Calendar An icon of a desk calendar. Cancel An icon of a circle with a diagonal line across. Caret An icon of a block arrow pointing to the right. Email An icon of a paper envelope. Facebook An icon of the Facebook "f" mark. Google An icon of the Google "G" mark. Linked In An icon of the Linked In "in" mark. Logout An icon representing logout. Profile An icon that resembles human head and shoulders. Telephone An icon of a traditional telephone receiver. Tick An icon of a tick mark. Is Public An icon of a human eye and eyelashes. Is Not Public An icon of a human eye and eyelashes with a diagonal line through it. Pause Icon A two-lined pause icon for stopping interactions. Quote Mark A opening quote mark. Quote Mark A closing quote mark. Arrow An icon of an arrow. Folder An icon of a paper folder. Breaking An icon of an exclamation mark on a circular background. Camera An icon of a digital camera. Caret An icon of a caret arrow. Clock An icon of a clock face. Close An icon of the an X shape. Close Icon An icon used to represent where to interact to collapse or dismiss a component Comment An icon of a speech bubble. Comments An icon of a speech bubble, denoting user comments. Ellipsis An icon of 3 horizontal dots. Envelope An icon of a paper envelope. Facebook An icon of a facebook f logo. Camera An icon of a digital camera. Home An icon of a house. Instagram An icon of the Instagram logo. LinkedIn An icon of the LinkedIn logo. Magnifying Glass An icon of a magnifying glass. Search Icon A magnifying glass icon that is used to represent the function of searching. Menu An icon of 3 horizontal lines. Hamburger Menu Icon An icon used to represent a collapsed menu. Next An icon of an arrow pointing to the right. Notice An explanation mark centred inside a circle. Previous An icon of an arrow pointing to the left. Rating An icon of a star. Tag An icon of a tag. Twitter An icon of the Twitter logo. Video Camera An icon of a video camera shape. Speech Bubble Icon A icon displaying a speech bubble WhatsApp An icon of the WhatsApp logo. Information An icon of an information logo. Plus A mathematical 'plus' symbol. Duration An icon indicating Time. Success Tick An icon of a green tick. Success Tick Timeout An icon of a greyed out success tick. Loading Spinner An icon of a loading spinner.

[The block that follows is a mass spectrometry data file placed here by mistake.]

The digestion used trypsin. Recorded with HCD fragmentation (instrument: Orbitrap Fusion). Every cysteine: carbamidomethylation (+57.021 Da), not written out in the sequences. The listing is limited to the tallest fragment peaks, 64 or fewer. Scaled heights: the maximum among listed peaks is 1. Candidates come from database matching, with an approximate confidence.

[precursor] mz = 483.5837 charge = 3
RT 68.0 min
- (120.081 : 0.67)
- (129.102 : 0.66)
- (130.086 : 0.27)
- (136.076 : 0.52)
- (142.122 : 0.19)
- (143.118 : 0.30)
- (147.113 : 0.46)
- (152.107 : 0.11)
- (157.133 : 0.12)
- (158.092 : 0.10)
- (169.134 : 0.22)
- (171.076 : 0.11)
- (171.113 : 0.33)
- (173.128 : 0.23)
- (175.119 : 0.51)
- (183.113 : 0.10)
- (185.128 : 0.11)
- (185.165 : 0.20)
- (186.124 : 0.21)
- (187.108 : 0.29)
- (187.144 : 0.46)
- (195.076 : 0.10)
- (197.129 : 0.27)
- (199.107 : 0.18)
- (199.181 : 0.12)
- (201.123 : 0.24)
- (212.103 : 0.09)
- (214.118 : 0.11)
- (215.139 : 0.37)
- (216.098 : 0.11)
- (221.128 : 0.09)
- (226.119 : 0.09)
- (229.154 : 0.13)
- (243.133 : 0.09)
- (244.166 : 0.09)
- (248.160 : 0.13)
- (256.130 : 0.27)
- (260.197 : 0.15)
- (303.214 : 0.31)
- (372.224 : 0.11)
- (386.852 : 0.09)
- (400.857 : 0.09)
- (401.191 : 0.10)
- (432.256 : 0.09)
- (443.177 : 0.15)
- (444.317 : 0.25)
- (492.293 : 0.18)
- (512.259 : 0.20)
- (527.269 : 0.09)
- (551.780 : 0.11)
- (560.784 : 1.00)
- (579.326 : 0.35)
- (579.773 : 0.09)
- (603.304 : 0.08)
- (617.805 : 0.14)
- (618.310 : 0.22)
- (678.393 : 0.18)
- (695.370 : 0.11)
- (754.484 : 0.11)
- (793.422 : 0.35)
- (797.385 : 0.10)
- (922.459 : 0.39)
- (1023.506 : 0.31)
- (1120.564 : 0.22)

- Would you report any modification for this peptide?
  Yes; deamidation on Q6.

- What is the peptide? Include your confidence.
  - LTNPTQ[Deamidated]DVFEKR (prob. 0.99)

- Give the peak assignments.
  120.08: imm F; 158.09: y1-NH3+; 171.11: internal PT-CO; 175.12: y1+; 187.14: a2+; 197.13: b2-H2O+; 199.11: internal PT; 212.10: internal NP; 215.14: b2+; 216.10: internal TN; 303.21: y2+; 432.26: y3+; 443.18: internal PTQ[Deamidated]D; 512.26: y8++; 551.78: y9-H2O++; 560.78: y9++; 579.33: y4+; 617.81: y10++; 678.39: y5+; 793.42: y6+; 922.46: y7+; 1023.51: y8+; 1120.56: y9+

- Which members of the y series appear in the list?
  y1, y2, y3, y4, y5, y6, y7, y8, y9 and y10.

Art’s why Ellis goes to Iceland

Eilis
Eilis

An adventurous artist who travelled to the Arctic Circle to capture its dramatic landscapes has come home to Scotland to exhibit her latest works.

Ellis O’Connor spent three weeks in Svalbard (formerly known as Spitsbergen), the remote archipelago halfway between Norway and the North Pole, capturing the dark and stormy landscapes of one of Europe’s wildest places.

Duncan of Jordanstone College of Art graduate also spent five months as an artist-in-residence in Iceland last winter, mainly in the twilight world of the north coast.

In the summer of 2014, she spent a month-long residency circling the Shetland Isles on a 15-metre sailing boat. And she is currently back on Shetland, where she will spend the winter as artist-in-residence at Sumburgh Head Lighthouse.

“I’ve always been drawn to darker, stormier landscapes,” said Ellis. “In the depth of last winter, I was in the second most northerly settlement in Iceland and didn’t see the sun for three months.”

Eilis on one of her art trips.
Eilis on one of her art trips.

Dundee born and bred, Ellis became fascinated with the wild landscapes of the Atlantic coast as an 18-year old when she went on a road trip around the north west of Scotland.

“The landscape and geology blew me away,” she says. “I came to love hiking and camping out in the remote landscapes of Scotland and realises I could combine this with my art.

“As an artist, conservationist and keen mountain climber my aim is address the issues of climate change and wild land. My work tries to emphasise the sublimity but also the fragility of these northern lands.”

Jane Grimley, manager of the Trust’s Wild Space visitor centre and art gallery in Pitlochry, said she was delighted to showcase Ellis’ latest work.

“The subject of her art – and the energy that she puts into it – is completely in tune with our love of wild land and the need to protect it, while her passion for adventure at high latitude truly echoes the spirit of John Muir himself,” she said.

Her work will now go on display John Muir Trust Wild Space gallery in Pitlochry. Entitled Transcience, it will run until February 2017.

Already a subscriber? Sign in

[[title]]

[[text]]